Let's look at this in more detail. The hash function actually maps objects and caches to a number range. This should be familiar to every Java programmer - the hashCode method on Object returns an int, which lies in the range -231 to 231-1. Imagine mapping this range into a circle so the values wrap around. Here's a picture of the circle with a number of objects (1, 2, 3, 4) and caches (A, B, C) marked at the points that they hash to (based on a diagram from Web Caching with Consistent Hashing by David Karger et al):
To find which cache an object goes in, we move clockwise round the circle until we find a cache point. So in the diagram above, we see object 1 and 4 belong in cache A, object 2 belongs in cache B and object 3 belongs in cache C. Consider what happens if cache C is removed: object 3 now belongs in cache A, and all the other object mappings are unchanged. If then another cache D is added in the position marked it will take objects 3 and 4, leaving only object 1 belonging to A.
This works well, except the size of the intervals assigned to each cache is pretty hit and miss. Since it is essentially random it is possible to have a very non-uniform distribution of objects between caches. The solution to this problem is to introduce the idea of "virtual nodes", which are replicas of cache points in the circle. So whenever we add a cache we create a number of points in the circle for it.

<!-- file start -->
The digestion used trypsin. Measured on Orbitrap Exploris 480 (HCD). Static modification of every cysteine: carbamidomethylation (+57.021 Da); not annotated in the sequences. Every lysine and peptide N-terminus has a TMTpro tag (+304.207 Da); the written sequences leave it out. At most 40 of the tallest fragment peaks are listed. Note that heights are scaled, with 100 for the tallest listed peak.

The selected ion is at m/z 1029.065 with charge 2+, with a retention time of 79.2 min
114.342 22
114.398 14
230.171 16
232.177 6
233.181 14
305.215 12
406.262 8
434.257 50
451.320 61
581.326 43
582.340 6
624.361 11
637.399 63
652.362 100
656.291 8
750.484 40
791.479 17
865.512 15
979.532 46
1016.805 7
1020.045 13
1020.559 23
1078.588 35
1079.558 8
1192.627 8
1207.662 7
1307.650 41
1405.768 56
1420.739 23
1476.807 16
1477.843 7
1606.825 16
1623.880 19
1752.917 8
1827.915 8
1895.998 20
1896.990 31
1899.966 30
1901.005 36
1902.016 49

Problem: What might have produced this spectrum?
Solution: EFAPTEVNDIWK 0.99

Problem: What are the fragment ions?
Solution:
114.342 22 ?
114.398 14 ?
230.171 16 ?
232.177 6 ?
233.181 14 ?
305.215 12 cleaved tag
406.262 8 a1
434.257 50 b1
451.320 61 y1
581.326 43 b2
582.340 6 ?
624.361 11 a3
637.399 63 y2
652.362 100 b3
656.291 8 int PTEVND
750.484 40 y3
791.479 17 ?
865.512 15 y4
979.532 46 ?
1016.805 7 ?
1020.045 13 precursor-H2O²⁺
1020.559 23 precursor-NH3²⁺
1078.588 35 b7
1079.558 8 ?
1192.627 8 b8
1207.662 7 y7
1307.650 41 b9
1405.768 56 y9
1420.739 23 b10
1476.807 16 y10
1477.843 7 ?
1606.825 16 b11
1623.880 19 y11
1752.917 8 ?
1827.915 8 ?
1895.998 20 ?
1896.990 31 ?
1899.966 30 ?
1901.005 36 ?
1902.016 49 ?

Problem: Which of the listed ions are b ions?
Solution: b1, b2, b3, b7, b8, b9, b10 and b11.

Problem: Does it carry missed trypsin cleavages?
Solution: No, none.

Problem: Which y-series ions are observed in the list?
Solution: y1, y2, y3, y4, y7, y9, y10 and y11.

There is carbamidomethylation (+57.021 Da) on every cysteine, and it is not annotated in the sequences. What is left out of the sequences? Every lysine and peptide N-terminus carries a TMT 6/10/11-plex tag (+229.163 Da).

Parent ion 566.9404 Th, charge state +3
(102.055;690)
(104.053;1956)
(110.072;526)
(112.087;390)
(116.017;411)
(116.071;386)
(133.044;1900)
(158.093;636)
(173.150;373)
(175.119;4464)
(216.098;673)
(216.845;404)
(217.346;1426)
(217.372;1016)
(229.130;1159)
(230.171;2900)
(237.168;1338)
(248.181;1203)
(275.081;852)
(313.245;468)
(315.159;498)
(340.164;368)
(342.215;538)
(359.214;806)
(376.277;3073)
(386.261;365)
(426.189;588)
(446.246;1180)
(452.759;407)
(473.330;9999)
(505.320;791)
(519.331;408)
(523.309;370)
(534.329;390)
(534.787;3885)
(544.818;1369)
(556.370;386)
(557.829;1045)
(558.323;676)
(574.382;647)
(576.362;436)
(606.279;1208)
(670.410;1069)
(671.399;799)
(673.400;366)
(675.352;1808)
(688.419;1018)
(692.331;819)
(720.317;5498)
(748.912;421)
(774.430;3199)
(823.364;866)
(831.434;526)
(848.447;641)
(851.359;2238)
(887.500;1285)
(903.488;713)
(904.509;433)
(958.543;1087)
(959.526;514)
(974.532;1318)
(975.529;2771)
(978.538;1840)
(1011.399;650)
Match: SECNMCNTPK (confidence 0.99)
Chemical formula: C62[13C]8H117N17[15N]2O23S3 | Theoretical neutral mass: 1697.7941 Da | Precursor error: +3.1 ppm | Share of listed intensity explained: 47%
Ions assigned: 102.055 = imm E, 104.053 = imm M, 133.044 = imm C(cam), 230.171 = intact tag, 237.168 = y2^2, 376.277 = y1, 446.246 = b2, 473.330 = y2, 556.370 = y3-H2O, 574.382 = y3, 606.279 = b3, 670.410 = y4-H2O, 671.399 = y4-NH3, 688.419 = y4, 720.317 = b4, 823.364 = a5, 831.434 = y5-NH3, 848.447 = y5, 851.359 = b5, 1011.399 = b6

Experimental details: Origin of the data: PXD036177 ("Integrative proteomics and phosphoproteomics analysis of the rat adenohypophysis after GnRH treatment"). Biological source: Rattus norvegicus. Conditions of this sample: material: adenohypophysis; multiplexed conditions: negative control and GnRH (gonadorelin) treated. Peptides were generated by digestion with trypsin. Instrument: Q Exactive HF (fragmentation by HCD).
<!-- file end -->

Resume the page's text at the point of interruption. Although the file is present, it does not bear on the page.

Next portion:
You can see the effect of this in the following plot which I produced by simulating storing 10,000 objects in 10 caches using the code described below. On the x-axis is the number of replicas of cache points (with a logarithmic scale). When it is small, we see that the distribution of objects across caches is unbalanced, since the standard deviation as a percentage of the mean number of objects per cache (on the y-axis, also logarithmic) is high. As the number of replicas increases the distribution of objects becomes more balanced. This experiment shows that a figure of one or two hundred replicas achieves an acceptable balance (a standard deviation that is roughly between 5% and 10% of the mean).